About Kidscape

Kidscape is an award-winning bullying prevention charity. Established in 1985, we support children and their families across England and Wales to challenge bullying and to have happy, healthy relationships.

Our vision and mission

Our vision is for all children to grow up in supportive communities safe from bullying and harm.​

Our mission is to provide practical support, training, and advice to challenge bullying and protect young lives.

Why our work matters

Being bullied (online or at school) is seen as the top barrier to having a good childhood.                                                                                  Action for Children, 'Choose Childhood', 2019.

Bullying is devastating for young lives. Anxiety, depression, self-harm and suicidal ideation are common amongst children who experience bullying, and the negative effects can be felt long into adult life, affecting academic achievement, relationships and long term mental and physical health.

We define bullying as the repetitive, intentional hurting of one person or group by another person or group, where the relationship involves an imbalance of power.

Bullying behaviour can happen face to face or online, in school or the wider community.  It can be verbal, physical or emotional and often has a disproportionate impact on children who are perceived as 'different' by others.  This includes children from some minority or faith groups, disabled children and those with additional needs, young carers, young people who identify or are perceived to identify as LGBT+, children in care, children with illness and children living in poverty.  Children have a legal right to be protected from all forms of bullying, harassment and harm.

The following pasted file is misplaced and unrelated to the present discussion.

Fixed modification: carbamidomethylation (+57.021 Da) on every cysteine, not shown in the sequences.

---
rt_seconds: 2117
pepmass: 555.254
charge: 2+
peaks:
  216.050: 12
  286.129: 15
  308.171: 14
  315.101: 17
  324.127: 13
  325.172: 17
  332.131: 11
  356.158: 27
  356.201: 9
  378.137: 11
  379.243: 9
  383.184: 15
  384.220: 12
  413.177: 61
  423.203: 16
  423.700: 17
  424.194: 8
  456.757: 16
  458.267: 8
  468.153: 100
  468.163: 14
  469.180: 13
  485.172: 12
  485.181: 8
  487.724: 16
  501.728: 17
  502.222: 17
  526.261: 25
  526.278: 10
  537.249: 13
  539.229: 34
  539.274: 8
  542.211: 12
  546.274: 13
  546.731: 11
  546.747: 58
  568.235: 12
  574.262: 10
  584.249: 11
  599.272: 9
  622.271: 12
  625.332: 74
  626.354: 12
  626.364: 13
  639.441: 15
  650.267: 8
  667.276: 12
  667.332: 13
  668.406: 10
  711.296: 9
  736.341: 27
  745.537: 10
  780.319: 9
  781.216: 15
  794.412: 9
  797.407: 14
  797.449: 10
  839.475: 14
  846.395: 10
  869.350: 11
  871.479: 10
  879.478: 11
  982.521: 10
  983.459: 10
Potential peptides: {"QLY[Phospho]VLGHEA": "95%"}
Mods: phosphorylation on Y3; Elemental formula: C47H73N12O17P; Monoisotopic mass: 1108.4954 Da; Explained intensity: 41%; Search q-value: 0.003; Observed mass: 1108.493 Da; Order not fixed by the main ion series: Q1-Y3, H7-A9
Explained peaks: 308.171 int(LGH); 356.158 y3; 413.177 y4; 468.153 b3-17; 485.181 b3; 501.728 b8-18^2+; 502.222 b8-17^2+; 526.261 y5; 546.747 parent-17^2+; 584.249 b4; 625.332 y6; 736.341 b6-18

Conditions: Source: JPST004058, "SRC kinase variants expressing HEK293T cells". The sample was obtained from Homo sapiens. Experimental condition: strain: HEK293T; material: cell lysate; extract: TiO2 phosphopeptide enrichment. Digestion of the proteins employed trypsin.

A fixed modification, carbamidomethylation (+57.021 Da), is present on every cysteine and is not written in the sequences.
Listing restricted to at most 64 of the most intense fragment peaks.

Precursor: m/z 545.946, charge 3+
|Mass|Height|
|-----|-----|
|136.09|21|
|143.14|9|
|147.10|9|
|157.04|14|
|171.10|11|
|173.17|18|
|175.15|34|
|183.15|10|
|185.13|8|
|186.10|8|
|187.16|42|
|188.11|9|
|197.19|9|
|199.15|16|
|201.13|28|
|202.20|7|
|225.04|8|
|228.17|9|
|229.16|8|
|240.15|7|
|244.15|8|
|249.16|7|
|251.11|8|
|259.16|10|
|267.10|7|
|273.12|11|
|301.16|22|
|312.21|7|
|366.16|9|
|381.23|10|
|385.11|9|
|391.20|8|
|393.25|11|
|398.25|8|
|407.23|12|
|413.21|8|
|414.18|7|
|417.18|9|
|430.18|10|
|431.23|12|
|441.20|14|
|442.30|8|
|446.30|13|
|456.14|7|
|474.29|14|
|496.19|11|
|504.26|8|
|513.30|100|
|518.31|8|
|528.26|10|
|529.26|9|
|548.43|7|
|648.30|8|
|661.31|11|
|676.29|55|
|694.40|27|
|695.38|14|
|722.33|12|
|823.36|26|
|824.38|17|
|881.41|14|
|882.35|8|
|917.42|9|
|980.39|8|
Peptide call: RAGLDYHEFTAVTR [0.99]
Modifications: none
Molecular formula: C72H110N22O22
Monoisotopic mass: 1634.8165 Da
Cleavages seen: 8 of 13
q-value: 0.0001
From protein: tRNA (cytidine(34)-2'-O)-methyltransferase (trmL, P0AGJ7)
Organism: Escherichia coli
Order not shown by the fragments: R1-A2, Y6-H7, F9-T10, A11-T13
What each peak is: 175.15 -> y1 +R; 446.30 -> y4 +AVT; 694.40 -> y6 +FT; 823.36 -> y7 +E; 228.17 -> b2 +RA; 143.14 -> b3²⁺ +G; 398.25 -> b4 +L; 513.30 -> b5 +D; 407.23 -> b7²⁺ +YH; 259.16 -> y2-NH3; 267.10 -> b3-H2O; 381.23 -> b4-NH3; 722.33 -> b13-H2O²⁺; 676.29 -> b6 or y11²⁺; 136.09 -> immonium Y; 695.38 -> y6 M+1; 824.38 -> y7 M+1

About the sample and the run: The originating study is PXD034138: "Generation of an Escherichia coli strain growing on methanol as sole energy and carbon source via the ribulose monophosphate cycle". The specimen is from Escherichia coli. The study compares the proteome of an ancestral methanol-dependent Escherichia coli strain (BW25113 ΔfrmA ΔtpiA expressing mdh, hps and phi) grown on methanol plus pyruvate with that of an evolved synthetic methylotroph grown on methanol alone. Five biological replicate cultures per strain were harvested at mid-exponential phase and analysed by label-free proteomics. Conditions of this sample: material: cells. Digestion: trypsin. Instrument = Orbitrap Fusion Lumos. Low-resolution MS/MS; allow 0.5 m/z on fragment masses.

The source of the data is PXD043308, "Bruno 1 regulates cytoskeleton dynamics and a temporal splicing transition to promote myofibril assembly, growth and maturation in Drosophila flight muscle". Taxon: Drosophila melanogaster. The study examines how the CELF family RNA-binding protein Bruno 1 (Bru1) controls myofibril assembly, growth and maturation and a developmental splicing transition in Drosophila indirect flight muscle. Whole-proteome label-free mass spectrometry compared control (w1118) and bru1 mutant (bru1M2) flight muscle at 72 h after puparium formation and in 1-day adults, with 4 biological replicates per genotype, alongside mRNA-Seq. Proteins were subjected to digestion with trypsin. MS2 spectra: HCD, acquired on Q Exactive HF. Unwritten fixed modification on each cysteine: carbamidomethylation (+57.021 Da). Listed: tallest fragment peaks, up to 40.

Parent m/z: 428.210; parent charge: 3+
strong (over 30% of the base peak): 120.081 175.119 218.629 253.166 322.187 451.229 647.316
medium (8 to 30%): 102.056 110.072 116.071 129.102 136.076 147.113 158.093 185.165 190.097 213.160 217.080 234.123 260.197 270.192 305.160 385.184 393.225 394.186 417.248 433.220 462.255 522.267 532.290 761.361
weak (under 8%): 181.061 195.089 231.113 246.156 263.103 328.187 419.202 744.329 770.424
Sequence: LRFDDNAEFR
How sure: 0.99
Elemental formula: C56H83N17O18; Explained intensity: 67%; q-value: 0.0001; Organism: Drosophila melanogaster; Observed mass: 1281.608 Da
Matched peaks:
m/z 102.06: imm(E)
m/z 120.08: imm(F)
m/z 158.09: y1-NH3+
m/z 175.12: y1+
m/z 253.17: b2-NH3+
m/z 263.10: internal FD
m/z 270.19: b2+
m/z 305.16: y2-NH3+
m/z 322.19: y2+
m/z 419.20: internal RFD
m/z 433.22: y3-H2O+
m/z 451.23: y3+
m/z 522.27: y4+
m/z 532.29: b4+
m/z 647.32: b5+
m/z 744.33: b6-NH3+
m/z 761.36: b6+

Kidscape gives hope and help to thousands of children and families each year and work in communities throughout England and Wales to help keep children safe. 

Our approach

Bullying is a complex issue which requires a multi-faceted response. There are many factors that influence behaviour – in our schools, our communities and online.  We benefit from a wealth of research both in the UK and internationally relating to bullying, and we are influenced by a broad range of theoretical approaches. 

Direct interventions with children and families We provide interventions with children at an individual and peer group level and family-based interventions. 

Work with schools and the community We support staff to understand how their actions influence the behaviour of children and consider practical ways we can build safe communities.

Wider societal influence We consider the ways that our society and culture influence the behaviour of children and are champions for kindness, empathy, inclusion and respect.

The impact of our work

There are five main ways that we reduce the impact of bullying and harm:

  • Building communities of support
  • Reducing isolation and loneliness
  • Promoting positive relationships
  • Supporting resilience and wellbeing
  • Helping children recognise and respond to bullying behaviour.

See Impact for details of what we deliver and how it changes young lives. 

Our values

  • We believe that every child has the right to live life free from bullying and harm
  • We believe that all adults have a responsibility for creating safe and nurturing environments for children
  • We value the role of parents and carers and work with them to keep children safe
  • We believe that by working together we can protect more young lives and actively encourage partnership work

When did Kidscape begin?

Michele Elliott founded Kidscape in 1985. In the last three decades, much has changed, and we’re delighted that she still has a close relationship with the charity.

A few years ago, Michele visited the Kidscape office to say hello to old friends and take some time to watch Feeling Happy, Feeling Safe with young Elijah - son of former CEO Lauren Seager-Smith.

In this short video, Michele talks about the climate in the 1980s which she faced when she wrote Feeling Happy, Feeling Safe, what’s changed since then, and how to watch the children’s animations with little ones, while Elijah shows us all how to say a big, loud “No!”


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